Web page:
Everyone who listens to these words of mine and acts on them will be like a wise man who built his house on rock. But it did not collapse; it had been set solidly on rock. – Matthew 7:24-25
A few weeks ago, my daughter Emma shared a beautiful encounter she had during Adoration at Extreme Faith Camp. While praying with her eyes closed, she saw a young girl not unlike our younger daughter Lily, and received the distinct impression that this was Jude, the baby we miscarried before Lily was born. At first she felt sad, reflecting on how she never knew her other sister—until she heard words of consolation from our Lord. After those words, she even invited Jude to sit in her lap, and felt her sister close to her.
Emma used this experience as an opportunity to witness to others: “I guess that what I’m trying to tell you from sharing this story is that the Lord is truly in the Eucharist and he is there to show you amazing things and bring you closer to him. Don’t doubt for a minute that he isn’t truly present because he is. He loves you and wants to have a relationship with you so you can have the amazing life he has planned for you. Also, remember that your loved ones you have lost love you and are praying for you so that you can join them one day in God’s kingdom.”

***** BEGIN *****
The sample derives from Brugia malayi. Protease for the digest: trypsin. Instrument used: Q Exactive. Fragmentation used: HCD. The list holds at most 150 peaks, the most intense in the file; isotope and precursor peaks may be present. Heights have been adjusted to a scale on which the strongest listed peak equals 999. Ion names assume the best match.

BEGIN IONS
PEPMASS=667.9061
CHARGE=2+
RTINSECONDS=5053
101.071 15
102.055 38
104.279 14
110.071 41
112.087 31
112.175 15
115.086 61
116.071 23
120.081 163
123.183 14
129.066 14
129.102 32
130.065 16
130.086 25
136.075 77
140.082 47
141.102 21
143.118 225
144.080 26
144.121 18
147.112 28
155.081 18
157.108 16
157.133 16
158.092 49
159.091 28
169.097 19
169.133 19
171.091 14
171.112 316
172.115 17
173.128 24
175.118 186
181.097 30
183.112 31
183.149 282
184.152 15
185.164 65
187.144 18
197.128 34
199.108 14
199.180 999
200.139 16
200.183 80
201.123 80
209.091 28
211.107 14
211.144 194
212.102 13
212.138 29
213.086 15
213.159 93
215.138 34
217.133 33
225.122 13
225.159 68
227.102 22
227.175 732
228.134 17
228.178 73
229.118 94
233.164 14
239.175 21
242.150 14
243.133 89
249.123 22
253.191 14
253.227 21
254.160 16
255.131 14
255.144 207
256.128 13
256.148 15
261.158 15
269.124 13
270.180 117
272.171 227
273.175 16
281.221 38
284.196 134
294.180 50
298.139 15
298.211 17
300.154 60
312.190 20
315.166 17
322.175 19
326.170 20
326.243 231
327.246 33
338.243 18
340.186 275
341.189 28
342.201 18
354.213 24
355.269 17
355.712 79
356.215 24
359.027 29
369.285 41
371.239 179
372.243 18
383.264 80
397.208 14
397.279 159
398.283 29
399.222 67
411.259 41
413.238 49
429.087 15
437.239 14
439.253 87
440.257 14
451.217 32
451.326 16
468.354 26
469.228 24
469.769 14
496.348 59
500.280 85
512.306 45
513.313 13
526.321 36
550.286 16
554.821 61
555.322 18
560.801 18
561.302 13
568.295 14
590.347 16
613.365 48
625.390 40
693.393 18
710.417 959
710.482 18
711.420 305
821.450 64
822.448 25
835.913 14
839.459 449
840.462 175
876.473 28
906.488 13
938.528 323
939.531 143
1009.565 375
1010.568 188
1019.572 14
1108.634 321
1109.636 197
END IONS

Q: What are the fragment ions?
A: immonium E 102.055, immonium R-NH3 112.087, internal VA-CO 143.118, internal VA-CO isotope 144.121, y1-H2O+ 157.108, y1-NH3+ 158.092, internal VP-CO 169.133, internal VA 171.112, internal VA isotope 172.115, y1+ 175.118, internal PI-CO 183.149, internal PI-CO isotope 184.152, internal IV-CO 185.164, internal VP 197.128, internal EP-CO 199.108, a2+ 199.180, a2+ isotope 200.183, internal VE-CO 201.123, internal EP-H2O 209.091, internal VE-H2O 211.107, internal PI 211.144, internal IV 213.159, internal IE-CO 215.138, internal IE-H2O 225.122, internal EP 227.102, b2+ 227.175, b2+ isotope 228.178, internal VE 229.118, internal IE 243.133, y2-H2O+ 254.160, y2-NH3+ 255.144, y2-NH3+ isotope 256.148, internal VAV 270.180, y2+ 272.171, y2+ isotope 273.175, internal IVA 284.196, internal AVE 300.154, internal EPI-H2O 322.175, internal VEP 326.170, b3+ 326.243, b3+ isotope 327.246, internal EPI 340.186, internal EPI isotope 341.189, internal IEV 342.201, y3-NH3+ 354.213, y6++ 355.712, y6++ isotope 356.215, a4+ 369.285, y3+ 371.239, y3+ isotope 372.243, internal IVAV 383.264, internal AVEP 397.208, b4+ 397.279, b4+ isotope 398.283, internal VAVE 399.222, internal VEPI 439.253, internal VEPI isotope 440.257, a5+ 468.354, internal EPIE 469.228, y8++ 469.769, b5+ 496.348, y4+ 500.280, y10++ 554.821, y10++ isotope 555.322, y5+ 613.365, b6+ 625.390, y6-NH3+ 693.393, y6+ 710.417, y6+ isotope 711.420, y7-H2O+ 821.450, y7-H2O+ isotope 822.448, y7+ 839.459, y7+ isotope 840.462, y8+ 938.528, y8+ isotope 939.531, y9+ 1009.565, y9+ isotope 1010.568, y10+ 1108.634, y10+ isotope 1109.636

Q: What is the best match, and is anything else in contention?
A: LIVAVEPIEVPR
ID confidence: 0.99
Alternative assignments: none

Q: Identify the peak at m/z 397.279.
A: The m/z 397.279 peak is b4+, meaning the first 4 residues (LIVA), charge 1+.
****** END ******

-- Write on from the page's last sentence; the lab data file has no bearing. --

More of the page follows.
Experiences like these move me deeply, because I didn’t grow up this way. My children are learning at an early age that Jesus is really present in the Blessed Sacrament, that the Holy Spirit moves in their lives, and that God has a plan for their happiness, both here and in eternity. I am an old dog, struggling to learn tricks my pups have already begun to master.
I mentioned this to my confessor last week. “We’ve done the best we can for them,” I said, “but activities like Extreme Faith Camp and Core Team have changed their lives. They are experiencing things that I never have!”
“You know how this works, right?” he said. “The reason they are able to reach higher than you is because they are standing on your shoulders. You have given them stability—a firm foundation to stand on. So often we hear people say they just want their kids to have what they didn’t have. … But you are actually doing it. You are giving them spiritual gifts.”
So many of us want to provide our children with a better life, so we focus on material things, like money, toys, gadgets, or cars; or on opportunities, like extracurricular activities and camps; travel, food, and recreation. These are not bad things, necessarily, but when we consider all of eternity, we realize we are focused on the wrong kind of better. As St. John reminds us, “1 John 2:17).
What is truly good is not of this world at all. By doing as Christ Himself instructed—by loving God, neighbor, and enemy; by leading lives of prayer and striving for holiness; by sharing the Good News that Jesus is Lord and Savior—we can be bedrock for our children: the solid ground upon which they plant their feet and lift their hearts to heaven.